Doug Lederman

Doug Lederman, Editor, is one of the three founders of Inside Higher Ed. With Scott Jaschik, he leads the site's editorial operations, overseeing news content, opinion pieces, career advice, blogs and other features. Doug speaks widely about higher education, including on C-Span and National Public Radio and at meetings around the country, and his work has appeared in The New York Times and USA Today, among other publications. Doug was managing editor of The Chronicle of Higher Education from 1999 to 2003. Before that, Doug had worked at The Chronicle since 1986 in a variety of roles, first as an athletics reporter and editor. He has won three National Awards for Education Reporting from the Education Writers Association, including one in 2009 for a series of Inside Higher Ed articles he co-wrote on college rankings. He began his career as a news clerk at The New York Times. He grew up in Shaker Heights, Ohio, and graduated in 1984 from Princeton University. Doug lives with his family in Bethesda, Md.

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Most Recent Articles

October 28, 2016
Pennsylvania State University defamed the former assistant football coach who initially brought to light charges of molestation in the university's football program, a jury ruled Thursday in awarding $7.3 million in damages, the Associated Press reported. The jury concluded that Penn State defamed Mike McQueary in a statement the day Jerry Sandusky was charged.
October 27, 2016
Political discussions are often uncivil. In today's Academic Minute, the University of South Dakota's Matthew C. Moen examines a few ideas to improve political discourse.
October 27, 2016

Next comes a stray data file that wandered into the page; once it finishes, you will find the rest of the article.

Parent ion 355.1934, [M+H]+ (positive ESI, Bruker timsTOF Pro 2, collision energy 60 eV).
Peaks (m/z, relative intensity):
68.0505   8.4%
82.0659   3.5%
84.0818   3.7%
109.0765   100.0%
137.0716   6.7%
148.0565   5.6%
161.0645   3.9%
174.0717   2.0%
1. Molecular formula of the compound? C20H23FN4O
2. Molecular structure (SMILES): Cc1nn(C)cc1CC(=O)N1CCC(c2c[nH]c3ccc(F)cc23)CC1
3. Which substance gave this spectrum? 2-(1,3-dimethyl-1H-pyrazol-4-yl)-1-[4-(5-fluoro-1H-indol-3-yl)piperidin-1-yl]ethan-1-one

Today on the Academic Minute, Matthew C. Moen, professor of political science at the University of South Dakota, delves into a few ideas to improve political discourse. Learn more about the Academic Minute here.
October 27, 2016
Federal appeals court rules that Central Lakes College acted legally when it kicked a student out of a nursing program for comments deemed unprofessional and threatening.
October 26, 2016
LaVerne Harmon, executive vice president at Wilmington University, in Delaware, has been named president there. Douglas J. Jensen, president of the Alabama Technology Network, has been chosen as president of Rock Valley College, in Illinois.
October 26, 2016
The College of Southern Idaho has agreed to pay $650,000 to settle a lawsuit in which a former vice president claimed she faced discrimination as a woman and an immigrant. Edit Szanto was placed on involuntary leave from Southern Idaho in 2014 after a total of 17 years at the institution, most recently as vice president for student services. She claimed in complaints to state and federal agencies and eventually in a federal lawsuit that the university treated her unfairly because of her gender and because she was foreign born.
October 26, 2016
Do we learn more about politics through comedy shows? In today's Academic Minute, Loyola University Maryland's Amy Bree Becker details the mixing of politics and comedy and how it affects our views.
October 26, 2016
Today on the Academic Minute, Amy Bree Becker, assistant professor in the department of communication at Loyola University Maryland, details the mixing of politics and comedy and how it affects our views. Learn more about the Academic Minute here.
October 26, 2016
The union representing Harvard University's striking dining hall employees said Tuesday that the workers and the university had reached a "tentative agreement" on a new contract. In a statement on its website, Unite Here Local 26 said a vote to end the three-week strike -- over wages, insurance and other issues -- would come Wednesday. A Harvard spokeswoman told The Boston Globe that the settlement would "represent a fair and reasonable resolution to negotiations."
October 25, 2016
How did the Electoral College come to be? In today's Academic Minute, Stanford University's Jack Rakove explores the origin of this sometimes maligned style of election.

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